not a place to rest, not a place to lie
this far down was only ever for foraging
wind-rivers here can not carry
but blow dust flurries into eyes
dust rose and settled, glossy black coat undone
reaching into air but finding no purchase
eyes opened blind to the sun
fallen
fallen
this far down
all horizontal, all solid, all still
body cooling under sun
hard nest of stones and dust
bones and black
sight gone, shine gone
fallen
still

walking home she saw the contrast
black against the blonde ground
small lost body in the dust
she sensed fragility
approached cautiously
blew gently revealing the dull eyes
fingers nested, lifted
warm hands enclosed
one finger stroked away the dust
revealing the shine
compassion carried him away
her quiet voice shared secrets
whispered into tiny ears

she found a box and a doll’s blanket
and made a bed
she lay her black prince to rest
she knew this sleep was forever
there would be no wakening kiss
she tucked the blanket around him
to comfort and protect
a final nest
and blessed him in silence
a small child’s sacrament
a small child’s attempt
to honour the wild world
to care for the fallen

to an only child
anything could become animate
anything could become the voice of her imagination
he was her pet, he was beloved
he was a sleeping prince
a treasure, a secret
a gift from the world she walked in
at one with the raw pure energy of childhood
not yet disconnected

she felt the need to share
this treasure felt too much for one so small to hold
she showed her mother
expecting softness and awe and sensitive respect for her care

the mother snatched the box
threw it in the bin
half-filled with ashes from the coal-range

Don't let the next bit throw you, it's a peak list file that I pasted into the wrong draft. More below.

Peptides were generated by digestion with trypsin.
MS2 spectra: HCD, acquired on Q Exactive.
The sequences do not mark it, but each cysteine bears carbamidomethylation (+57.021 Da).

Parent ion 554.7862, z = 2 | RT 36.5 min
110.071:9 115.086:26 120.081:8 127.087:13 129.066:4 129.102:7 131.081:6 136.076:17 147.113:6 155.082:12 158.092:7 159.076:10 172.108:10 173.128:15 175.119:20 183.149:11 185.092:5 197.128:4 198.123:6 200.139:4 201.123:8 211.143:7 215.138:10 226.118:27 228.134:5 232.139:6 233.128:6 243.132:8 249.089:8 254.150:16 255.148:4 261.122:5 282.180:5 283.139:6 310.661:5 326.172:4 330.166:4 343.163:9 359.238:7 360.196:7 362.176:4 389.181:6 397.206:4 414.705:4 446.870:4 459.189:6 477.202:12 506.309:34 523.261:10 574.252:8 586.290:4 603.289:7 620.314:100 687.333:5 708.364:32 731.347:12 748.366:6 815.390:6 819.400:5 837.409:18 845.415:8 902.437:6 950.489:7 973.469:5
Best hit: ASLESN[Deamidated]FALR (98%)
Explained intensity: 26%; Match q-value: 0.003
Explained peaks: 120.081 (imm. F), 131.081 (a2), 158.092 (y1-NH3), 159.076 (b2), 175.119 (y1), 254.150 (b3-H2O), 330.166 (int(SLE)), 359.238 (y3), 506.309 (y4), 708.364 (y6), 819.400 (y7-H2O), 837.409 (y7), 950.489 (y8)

clouds of grey ash rushed up on impact
then settled slowly over the small black body
this last wind
this last nest
a desecration
a child’s heart broken

looking down
the blackbird thanked her, blessed her, kissed her tears
she would remain known to the birdworld, the greenworld
the elemental consciousness of nature
granted access
and held the thin door open

 

© Claire Griffin 2016

 

fishy business

taking time to walk along the wharf
and noticing schools of tiny fish
swarming and turning

and into their midst comes
a stream-lined seabird – a cormorant?
going about its fishy business

finding plenty to eat
but each mouthful an effort
a challenge

the fish acting as one, protecting each other
often finding safety in numbers
as they mass together
then split apart

 

© photos and text: Claire Griffin 2016

walking alone

walking alone
on the empty beach
through driftwood
piled up on the sand
sea-worn skeletons
of storm-torn trees

and the footprints of past visitors
crossing and re-crossing
disordered, cryptic pathways
indecipherable
and leading nowhere

it could be easy to start
worrying about purpose and meaning
to become lost in memories
and regrets

but I revel in places like this
the emptiness gives me space to breathe
I can expand into it
I feel lighter, pressure lifts

there is a change in perspective
as the natural world
goes about its business
and I am irrelevant
my worries are nothing

there is a calm excitement
anticipation
as if at any moment the whole world
could shift and become something new

I feel the past
the timeline of history
in every scrap of wood and sand
and dog-print and shell
and I sink into it
and becoming absorbed by it all is affirming and healing

a bird flies right past me
shoulder-height
I look up
sea birds fill the beach and sky

I watch one
repeatedly flying up
then down again
to the low tide line

I realise it is dropping
a shellfish
over and over
persisting until it breaks open
and it can feed on the sweet flesh

that’s life really

we keep going
until the work of living
reveals its secrets and rewards

and on days like this
in places like this
I have no doubt
my footprints join the rest
my pathway just as hidden
my dreams fly with the birds
my intentions just as clear

 

© Claire Griffin 2016

attention brings connection : part I

from a distance
one white swan swims among the black

IMG_2200

but as it draws nearer
I begin to notice
the thicker neck
the shorter beak
the up-tilted tail
head up while others feed

swimming from one group
to another
do I imagine its confusion
its anxiety
as it searches for its own kin?

strong feet drive it forward through the water
kicking one, two, glide
one, two, glide

it is not turned away
nor accepted
but space is made
tolerated with calm disinterest
as it passes by

no choice but to continue searching

alone

IMG_2208

© Claire Griffin 2016